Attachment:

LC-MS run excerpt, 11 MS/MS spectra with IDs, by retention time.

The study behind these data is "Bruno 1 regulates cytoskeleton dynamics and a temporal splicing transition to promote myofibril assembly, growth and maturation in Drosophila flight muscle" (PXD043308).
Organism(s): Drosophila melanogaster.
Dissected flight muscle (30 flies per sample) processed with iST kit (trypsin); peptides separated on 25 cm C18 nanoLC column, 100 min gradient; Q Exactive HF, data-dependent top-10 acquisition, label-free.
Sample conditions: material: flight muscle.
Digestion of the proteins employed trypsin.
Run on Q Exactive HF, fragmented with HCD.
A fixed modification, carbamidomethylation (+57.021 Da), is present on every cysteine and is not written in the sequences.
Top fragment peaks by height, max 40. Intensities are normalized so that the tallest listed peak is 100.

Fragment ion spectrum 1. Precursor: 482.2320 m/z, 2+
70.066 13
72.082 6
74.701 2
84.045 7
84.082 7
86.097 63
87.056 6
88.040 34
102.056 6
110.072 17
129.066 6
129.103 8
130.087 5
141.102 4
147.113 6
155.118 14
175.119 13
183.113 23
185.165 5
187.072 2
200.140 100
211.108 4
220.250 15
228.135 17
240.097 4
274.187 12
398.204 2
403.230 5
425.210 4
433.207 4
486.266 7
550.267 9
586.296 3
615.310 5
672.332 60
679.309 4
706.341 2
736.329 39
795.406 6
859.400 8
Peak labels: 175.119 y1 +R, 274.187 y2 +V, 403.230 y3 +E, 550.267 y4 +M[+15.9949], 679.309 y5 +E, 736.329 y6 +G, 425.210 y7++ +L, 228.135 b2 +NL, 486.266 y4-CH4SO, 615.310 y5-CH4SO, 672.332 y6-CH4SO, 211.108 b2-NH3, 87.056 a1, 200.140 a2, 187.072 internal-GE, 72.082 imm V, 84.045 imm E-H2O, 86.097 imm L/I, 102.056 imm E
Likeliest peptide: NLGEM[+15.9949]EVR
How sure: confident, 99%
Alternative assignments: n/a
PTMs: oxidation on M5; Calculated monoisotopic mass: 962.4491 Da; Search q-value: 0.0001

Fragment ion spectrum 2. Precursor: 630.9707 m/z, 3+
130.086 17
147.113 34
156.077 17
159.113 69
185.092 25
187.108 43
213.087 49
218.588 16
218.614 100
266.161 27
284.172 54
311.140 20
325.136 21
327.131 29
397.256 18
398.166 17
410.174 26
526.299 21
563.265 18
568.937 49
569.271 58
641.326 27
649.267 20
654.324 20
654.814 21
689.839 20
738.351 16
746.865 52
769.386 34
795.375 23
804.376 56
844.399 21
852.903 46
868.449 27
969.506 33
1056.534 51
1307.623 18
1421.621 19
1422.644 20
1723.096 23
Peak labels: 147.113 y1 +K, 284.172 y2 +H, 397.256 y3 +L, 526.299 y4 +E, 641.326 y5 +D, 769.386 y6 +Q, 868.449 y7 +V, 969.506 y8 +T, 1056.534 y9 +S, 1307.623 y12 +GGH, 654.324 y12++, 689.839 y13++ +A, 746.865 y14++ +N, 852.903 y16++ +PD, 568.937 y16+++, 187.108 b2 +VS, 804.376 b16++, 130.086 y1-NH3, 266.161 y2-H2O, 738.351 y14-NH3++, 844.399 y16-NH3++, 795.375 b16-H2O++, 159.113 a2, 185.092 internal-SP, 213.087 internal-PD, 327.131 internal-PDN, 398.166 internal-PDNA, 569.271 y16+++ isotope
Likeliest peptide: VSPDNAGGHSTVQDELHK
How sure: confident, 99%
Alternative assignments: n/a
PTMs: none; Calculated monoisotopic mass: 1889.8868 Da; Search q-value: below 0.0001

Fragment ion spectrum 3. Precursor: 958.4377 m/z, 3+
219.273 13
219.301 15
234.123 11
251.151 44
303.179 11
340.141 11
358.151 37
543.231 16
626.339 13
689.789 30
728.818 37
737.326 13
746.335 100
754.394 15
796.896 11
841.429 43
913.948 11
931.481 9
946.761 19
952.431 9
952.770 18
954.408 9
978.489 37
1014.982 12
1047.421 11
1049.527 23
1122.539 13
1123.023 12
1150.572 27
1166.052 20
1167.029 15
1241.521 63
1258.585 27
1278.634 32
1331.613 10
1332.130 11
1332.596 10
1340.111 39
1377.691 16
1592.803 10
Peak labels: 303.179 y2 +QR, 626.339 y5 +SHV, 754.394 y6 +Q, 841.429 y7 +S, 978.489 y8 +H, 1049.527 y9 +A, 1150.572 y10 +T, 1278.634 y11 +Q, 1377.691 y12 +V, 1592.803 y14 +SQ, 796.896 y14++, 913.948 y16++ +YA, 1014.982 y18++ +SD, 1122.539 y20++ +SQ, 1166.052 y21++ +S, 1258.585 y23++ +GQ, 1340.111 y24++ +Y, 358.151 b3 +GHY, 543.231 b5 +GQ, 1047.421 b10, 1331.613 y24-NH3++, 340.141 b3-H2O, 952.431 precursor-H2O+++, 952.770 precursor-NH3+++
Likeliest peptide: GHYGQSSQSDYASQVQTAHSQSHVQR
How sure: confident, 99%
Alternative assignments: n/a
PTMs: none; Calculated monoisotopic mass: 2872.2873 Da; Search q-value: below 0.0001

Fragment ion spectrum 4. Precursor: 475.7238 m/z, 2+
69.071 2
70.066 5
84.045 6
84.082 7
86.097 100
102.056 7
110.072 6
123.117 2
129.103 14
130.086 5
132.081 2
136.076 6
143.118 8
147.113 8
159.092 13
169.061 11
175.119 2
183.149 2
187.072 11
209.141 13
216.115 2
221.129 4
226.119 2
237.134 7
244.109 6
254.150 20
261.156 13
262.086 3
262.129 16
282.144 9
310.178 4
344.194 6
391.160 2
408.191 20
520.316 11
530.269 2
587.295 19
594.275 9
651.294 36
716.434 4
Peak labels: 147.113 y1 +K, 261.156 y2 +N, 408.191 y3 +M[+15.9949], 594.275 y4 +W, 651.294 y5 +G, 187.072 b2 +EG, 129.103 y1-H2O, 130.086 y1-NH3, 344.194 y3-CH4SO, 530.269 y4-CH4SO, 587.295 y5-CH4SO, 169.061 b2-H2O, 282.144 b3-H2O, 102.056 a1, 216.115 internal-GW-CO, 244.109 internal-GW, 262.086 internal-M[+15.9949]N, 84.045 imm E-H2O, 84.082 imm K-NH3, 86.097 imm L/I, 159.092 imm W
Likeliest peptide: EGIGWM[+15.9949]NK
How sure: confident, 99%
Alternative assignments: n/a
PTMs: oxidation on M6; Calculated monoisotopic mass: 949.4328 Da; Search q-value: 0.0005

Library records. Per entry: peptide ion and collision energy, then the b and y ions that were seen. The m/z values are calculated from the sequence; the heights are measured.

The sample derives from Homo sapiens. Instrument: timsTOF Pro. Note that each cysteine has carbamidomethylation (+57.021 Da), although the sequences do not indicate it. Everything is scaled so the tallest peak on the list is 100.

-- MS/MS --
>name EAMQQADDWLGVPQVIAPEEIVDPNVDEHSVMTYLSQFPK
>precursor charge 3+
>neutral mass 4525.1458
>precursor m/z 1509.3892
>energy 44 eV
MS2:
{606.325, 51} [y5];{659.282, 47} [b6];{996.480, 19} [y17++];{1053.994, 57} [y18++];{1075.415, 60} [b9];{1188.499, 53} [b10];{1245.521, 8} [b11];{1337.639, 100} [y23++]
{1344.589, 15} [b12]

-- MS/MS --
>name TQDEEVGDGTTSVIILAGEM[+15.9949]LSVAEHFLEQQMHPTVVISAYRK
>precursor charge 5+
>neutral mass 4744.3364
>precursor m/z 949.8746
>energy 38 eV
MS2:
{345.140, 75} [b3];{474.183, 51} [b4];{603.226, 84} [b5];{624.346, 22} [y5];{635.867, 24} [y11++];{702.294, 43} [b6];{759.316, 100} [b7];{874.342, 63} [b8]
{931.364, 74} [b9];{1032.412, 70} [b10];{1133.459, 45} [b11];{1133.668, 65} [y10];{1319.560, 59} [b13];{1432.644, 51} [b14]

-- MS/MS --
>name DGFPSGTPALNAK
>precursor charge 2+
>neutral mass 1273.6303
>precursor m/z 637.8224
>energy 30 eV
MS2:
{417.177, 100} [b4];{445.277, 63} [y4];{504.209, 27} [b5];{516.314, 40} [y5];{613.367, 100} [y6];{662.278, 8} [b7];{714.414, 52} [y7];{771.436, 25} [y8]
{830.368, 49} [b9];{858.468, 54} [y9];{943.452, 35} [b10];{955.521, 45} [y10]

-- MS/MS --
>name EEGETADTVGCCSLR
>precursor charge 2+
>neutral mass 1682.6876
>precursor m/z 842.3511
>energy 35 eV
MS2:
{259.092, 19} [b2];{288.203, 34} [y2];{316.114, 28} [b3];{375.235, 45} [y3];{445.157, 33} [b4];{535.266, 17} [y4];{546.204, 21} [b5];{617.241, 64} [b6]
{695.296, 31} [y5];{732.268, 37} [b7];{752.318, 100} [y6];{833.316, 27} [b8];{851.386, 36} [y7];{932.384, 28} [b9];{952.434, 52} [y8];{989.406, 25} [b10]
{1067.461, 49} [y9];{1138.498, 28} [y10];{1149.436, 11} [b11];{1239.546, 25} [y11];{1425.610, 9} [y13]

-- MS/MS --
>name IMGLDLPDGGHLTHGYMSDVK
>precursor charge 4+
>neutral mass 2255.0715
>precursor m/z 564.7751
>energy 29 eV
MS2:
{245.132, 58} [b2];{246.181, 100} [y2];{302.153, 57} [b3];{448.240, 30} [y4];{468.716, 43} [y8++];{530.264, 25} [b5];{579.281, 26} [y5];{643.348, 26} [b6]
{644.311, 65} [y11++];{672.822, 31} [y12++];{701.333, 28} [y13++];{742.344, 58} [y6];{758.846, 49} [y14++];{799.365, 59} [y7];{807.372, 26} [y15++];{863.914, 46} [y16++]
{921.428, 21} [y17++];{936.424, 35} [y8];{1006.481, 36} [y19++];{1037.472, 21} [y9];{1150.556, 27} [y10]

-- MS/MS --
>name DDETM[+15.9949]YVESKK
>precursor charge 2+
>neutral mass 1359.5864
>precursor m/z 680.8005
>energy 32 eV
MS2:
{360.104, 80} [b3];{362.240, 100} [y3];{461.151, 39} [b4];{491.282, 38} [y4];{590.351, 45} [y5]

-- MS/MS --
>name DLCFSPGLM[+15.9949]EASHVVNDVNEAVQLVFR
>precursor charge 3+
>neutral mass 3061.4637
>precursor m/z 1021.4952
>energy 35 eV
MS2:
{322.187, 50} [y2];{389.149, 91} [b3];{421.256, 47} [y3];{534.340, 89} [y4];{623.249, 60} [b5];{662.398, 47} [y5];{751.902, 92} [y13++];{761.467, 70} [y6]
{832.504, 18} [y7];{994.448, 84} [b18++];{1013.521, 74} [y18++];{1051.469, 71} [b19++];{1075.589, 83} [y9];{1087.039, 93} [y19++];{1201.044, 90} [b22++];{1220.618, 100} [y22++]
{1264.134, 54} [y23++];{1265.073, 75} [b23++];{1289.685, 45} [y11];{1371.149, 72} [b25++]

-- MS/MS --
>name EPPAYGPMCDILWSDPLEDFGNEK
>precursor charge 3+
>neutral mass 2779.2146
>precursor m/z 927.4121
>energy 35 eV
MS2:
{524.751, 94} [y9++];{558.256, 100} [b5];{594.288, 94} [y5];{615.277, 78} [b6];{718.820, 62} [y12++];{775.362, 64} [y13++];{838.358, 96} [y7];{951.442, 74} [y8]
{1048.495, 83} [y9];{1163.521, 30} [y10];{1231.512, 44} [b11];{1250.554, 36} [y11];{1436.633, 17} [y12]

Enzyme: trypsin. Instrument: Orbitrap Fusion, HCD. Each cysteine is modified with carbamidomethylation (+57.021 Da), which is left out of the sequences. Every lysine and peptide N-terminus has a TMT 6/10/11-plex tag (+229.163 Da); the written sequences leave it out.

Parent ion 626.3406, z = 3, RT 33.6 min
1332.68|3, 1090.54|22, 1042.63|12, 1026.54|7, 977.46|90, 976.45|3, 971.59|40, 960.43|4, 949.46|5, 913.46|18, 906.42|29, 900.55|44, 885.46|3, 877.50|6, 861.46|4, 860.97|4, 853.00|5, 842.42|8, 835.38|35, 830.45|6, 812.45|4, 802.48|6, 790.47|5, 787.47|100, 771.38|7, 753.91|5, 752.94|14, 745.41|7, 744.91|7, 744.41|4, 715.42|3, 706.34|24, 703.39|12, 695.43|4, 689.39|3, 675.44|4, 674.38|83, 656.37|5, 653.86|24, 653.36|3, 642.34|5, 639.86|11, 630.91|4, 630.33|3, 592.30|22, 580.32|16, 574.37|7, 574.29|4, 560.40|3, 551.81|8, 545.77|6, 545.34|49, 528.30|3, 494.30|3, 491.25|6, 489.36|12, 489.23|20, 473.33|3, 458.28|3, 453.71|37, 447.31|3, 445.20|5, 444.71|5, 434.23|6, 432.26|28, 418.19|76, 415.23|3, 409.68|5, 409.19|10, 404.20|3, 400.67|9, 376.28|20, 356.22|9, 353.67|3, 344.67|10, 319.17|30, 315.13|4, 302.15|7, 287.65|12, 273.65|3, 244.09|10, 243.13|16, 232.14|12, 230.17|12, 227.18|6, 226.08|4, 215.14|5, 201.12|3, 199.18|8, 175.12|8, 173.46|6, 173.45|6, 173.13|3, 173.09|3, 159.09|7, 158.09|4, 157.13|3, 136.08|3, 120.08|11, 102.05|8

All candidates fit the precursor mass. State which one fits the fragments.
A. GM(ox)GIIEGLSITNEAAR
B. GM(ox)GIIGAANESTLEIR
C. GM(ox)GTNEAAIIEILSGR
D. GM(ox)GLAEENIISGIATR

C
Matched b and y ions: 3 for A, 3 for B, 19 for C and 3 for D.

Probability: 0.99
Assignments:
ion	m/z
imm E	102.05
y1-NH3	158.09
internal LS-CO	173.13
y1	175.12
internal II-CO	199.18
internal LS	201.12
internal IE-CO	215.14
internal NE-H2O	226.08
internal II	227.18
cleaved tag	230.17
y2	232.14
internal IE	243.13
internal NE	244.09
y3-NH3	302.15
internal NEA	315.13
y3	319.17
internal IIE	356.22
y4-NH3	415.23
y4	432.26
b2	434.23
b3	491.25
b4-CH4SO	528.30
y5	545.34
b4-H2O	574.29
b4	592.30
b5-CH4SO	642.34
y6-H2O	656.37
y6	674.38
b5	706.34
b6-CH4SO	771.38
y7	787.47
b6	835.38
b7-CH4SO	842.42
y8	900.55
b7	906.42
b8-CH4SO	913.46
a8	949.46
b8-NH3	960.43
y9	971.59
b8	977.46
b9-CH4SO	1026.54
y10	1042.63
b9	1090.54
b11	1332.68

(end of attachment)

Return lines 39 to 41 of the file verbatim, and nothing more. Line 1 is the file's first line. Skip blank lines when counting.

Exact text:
425.210 4
433.207 4
486.266 7